by Ron Rhodes
Today approximately 30 million Americans (one in four) believe in reincarnation. The word "reincarnation" literally means to "come again in the flesh." The process of reincarnation--continual rebirths in human bodies--allegedly continues until the soul has reached a state of perfection and merges back with its source (God or the "Universal Soul").
One's lot in life, according to those who believe in reincarnation, is based on the law of karma. This law says that if bad things happen in one's life, this is an outworking of bad karma. If good things happen in one's life, this is an outworking of good karma.
"Karma" refers to the "debt" a soul accumulates because of good or bad actions committed during one's life (or past lives). If one accumulates good karma by performing good actions, he or she will be reincarnated in a desirable state. If one accumulates bad karma, he or she will be reincarnated in a less desirable state. In Shirley MacLaine's book Out on a Limb we are told, "Reincarnation is like show business. You just keep doing it until you get it right."
Some people twist the Scriptures and say that Jesus Himself taught reincarnation or "cyclical rebirth." In Matthew 11:14, for example, Jesus said, "And if you are willing to accept it, [John the Baptist] is the Elijah who was to come." Likewise, in John 3:3 Jesus said, "I tell you the truth, no one can see the kingdom of God unless he is born again."
But these passages, rightly interpreted, do not support reincarnation. Matthew 11:14 does not really teach that John the Baptist was a reincarnation of Elijah. Luke 1:17, an important cross reference, tells us that the ministry of John the Baptist was carried out "in the spirit and power of Elijah." Moreover, reincarnationists conveniently forget that John the Baptist, when asked if he was Elijah, flatly answered, "No!" (John 1:21).
Regarding Jesus' words about being "born again" in John 3:3, the context clearly shows that Jesus was referring to a spiritual rebirth or regeneration. In fact, the phrase born again carries the idea of "born from above," and can even be translated that way. Jesus clarified His meaning by affirming that "flesh gives birth to flesh, but the Spirit gives birth to spirit" (v. 6).
There are other Scriptures that clearly debunk the notion of reincarnation. Hebrews 9:27 tells us that "man is destined to die once, and after that to face judgment...." Each human being lives once as a mortal on earth, dies once, and then faces judgment. He does not have a second chance by reincarnating into another body. Second Corinthians 5:8 indicates that at death the Christian immediately goes into the presence of the Lord, not into another body. Luke 16:19-31 indicates that unbelievers at death go to a place of suffering, not into another body.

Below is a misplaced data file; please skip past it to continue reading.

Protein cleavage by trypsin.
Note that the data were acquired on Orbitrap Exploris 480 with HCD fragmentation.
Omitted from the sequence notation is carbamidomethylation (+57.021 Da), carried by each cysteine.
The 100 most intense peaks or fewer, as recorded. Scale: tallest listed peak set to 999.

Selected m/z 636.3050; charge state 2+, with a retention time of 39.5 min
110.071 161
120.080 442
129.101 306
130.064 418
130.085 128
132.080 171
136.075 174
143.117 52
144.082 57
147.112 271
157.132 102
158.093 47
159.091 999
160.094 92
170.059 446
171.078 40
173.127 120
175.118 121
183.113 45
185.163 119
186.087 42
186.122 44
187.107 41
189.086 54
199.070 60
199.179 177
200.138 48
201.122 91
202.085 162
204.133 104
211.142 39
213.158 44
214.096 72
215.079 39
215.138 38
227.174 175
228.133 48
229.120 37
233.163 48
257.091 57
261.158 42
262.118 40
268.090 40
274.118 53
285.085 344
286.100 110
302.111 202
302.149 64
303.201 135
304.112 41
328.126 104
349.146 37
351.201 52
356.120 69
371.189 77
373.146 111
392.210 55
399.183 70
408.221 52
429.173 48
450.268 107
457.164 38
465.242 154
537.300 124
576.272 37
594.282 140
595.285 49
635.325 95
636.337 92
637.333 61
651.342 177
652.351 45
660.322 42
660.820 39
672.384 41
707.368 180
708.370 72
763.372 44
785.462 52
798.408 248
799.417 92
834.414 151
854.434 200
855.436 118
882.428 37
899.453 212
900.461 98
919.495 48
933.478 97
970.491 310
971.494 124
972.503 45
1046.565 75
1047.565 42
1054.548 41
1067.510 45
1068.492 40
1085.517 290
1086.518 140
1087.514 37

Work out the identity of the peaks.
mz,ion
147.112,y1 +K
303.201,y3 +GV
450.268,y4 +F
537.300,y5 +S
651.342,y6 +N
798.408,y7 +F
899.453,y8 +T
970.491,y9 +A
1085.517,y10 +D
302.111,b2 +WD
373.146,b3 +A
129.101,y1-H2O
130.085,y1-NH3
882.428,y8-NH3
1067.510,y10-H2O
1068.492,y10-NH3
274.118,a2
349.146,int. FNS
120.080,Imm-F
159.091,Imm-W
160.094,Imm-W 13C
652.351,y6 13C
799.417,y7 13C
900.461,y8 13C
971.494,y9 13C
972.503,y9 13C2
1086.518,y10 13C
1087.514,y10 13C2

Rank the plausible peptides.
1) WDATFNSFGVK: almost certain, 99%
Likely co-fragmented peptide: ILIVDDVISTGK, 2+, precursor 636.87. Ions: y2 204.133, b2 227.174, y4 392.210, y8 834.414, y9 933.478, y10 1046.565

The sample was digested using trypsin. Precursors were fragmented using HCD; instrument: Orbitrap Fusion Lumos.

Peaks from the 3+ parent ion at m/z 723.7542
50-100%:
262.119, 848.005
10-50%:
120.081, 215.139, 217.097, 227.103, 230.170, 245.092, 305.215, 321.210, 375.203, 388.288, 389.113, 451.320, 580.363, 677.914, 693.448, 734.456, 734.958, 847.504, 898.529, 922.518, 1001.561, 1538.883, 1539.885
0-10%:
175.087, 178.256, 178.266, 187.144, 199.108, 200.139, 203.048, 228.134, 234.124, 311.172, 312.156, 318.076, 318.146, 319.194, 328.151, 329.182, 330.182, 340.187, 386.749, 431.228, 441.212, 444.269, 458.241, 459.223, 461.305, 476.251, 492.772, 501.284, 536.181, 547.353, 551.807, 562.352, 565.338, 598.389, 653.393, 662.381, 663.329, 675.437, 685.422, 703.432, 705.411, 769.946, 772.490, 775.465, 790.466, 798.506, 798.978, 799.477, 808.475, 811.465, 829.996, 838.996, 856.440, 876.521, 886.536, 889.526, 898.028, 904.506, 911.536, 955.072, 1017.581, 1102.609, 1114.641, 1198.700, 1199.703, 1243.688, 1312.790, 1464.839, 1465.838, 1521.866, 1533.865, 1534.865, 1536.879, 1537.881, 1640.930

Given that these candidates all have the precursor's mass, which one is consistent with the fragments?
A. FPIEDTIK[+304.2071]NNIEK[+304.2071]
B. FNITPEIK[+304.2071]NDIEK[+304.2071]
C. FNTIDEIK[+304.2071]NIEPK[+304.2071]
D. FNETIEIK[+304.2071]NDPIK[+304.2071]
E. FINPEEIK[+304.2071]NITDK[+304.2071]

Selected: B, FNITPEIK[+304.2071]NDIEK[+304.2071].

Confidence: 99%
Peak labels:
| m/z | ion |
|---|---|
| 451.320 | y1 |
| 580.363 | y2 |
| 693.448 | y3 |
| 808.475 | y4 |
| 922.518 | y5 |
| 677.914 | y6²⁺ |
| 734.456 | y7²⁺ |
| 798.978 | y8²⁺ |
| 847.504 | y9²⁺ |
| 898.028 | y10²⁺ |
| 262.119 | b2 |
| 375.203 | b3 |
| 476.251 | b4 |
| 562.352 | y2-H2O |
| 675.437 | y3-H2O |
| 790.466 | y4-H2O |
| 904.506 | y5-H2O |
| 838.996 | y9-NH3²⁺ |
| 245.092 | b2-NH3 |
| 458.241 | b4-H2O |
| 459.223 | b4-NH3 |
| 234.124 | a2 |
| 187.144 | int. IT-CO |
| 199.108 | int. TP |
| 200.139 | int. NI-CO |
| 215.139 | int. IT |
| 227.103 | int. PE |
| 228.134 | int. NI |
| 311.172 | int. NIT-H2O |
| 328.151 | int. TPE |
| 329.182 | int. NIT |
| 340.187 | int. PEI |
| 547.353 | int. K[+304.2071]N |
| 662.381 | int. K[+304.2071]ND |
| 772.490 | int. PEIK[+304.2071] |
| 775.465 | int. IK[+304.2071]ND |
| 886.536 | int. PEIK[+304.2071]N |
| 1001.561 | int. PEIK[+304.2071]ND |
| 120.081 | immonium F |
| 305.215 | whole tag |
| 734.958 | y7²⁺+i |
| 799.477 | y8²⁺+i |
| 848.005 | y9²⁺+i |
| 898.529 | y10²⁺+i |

We must also remember that Jesus taught that people decide their eternal destiny in a single lifetime (Matthew 25:46). This is precisely why the apostle Paul emphasized that "now is the day of salvation" (2 Corinthians 6:2).
Further, Jesus taught the concept of resurrection, not reincarnation. In fact, He predicted His own resurrection early in His public ministry (John 2:19). And after Jesus resurrected from the dead, He appeared to some disciples and said, "Look at my hands and my feet. It is I myself! Touch me and see; a ghost does not have flesh and bones, as you see I have" (Luke 24:39). Jesus resurrected in the same body that went into the tomb. His body even retained the scars and wounds in His hands, feet, and side from the crucifixion (John 20:28).
In addition to biblically refuting reincarnation, we must also point to some of the practical problems involved in the theory of reincarnation. For example, we must ask, Why does one get punished (via "bad karma") for something he or she cannot remember having done in a previous life? Moreover, if the purpose of karma is to rid humanity of its selfish desires (as reincarnationists say), then why has there not been a noticeable improvement in human nature after all the millennia of reincarnations on earth?
Finally, if reincarnation and the law of karma are so beneficial on a practical level, as reincarnationists claim, then how do they explain the immense and ever-worsening social and economic problems--including widespread poverty, starvation, disease, and horrible suffering--in India, where reincarnation has been systematically taught throughout its history?